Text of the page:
Master of the Erfurt Regler Altar

(c. 1450—1475)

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(fl ?Erfurt, c. 1450–75). German painter. He is named after the high altar in the Reglerkirche in Erfurt, which has paintings depicting the Passion (see fig.). Its outer sides and predella were probably executed by another artist, following this Master's design. Characteristic of the Master of the Erfurt Regler Altar are figures, set in narrow, confined spaces, who seem frozen in the middle of violent movements, their faces often grotesquely distorted (as with the tormentors of Christ, for example). On the one hand he seems to have been influenced by painters of the Middle Rhine area, such as the Master of the Oberstein Altar (Oberstein an der Nahe, Felsenkirche), also known as the Master of the Mainz Derision; on the other, the Master of the Tucher Altar (Nuremberg, Franenkirche) seems to have made a direct impression on him. He himself was a formative influence, for example on the painter who produced the wings for the Passion altarpiece of the Klosterkirche at Bad Hersfeld (Kassel, Schloss Wilhelmshöhe). Also attributed to the Master are wings from an altar of the Virgin (Munich, Alte Pin.) and two depicting the Crucifixion and Ascension (Karlsruhe, Staatl. Ksthalle) that were possibly sections of two corresponding altarpieces, of unknown origin.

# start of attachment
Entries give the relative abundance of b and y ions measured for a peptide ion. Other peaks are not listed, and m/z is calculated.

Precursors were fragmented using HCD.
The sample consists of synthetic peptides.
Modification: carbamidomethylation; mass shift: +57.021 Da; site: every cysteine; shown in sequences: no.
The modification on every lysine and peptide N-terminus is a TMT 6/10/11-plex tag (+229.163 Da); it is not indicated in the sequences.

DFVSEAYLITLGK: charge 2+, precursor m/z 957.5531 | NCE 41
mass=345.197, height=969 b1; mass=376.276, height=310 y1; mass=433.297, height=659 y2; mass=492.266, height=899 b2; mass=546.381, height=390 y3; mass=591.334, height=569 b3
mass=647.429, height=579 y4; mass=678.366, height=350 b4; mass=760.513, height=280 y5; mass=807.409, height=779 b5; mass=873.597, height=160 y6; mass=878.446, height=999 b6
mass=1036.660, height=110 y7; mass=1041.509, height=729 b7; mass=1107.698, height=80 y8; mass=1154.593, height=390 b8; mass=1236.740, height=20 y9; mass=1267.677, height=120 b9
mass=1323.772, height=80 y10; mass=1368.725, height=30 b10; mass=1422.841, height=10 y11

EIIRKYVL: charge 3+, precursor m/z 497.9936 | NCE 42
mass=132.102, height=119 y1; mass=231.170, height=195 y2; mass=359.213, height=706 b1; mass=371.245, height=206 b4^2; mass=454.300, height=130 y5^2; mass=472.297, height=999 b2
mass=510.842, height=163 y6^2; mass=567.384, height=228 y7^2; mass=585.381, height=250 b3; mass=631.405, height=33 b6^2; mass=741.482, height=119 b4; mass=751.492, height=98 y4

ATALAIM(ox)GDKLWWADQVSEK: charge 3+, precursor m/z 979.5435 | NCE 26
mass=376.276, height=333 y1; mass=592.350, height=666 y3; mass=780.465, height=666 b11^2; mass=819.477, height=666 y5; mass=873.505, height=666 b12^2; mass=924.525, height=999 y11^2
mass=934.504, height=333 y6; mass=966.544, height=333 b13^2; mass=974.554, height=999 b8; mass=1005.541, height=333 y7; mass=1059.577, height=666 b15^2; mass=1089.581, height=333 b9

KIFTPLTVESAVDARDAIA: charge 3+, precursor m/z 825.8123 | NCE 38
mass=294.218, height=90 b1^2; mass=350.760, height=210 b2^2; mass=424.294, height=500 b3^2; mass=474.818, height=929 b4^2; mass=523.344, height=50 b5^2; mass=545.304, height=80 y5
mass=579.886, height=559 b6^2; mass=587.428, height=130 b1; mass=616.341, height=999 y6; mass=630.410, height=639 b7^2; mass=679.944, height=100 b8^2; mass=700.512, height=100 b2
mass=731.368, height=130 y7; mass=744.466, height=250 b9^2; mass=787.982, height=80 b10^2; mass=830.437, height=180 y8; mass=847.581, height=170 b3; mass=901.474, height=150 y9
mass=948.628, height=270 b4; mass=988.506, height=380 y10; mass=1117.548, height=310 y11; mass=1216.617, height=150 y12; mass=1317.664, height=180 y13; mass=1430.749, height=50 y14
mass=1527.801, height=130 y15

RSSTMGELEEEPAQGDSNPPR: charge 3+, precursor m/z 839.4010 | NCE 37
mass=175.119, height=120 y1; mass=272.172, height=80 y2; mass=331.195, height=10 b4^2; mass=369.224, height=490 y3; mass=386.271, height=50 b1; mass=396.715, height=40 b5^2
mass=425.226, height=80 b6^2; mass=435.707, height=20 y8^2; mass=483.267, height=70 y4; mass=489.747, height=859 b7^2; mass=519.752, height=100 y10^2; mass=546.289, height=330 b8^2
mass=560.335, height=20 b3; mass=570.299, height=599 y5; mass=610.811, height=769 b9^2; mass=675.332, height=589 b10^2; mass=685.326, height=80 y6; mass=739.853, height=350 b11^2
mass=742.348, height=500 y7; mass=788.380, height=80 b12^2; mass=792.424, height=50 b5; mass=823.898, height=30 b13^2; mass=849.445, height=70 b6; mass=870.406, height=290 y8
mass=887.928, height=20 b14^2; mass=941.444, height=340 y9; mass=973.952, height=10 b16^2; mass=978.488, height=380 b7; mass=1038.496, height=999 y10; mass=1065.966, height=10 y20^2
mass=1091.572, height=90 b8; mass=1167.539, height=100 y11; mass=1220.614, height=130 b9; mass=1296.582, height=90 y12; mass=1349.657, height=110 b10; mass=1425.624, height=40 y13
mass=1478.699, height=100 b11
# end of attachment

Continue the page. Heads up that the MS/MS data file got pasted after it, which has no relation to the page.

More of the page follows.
From The Grove Encyclopedia of Northern Renaissance Art in Oxford Reference.

Subjects: Renaissance Art.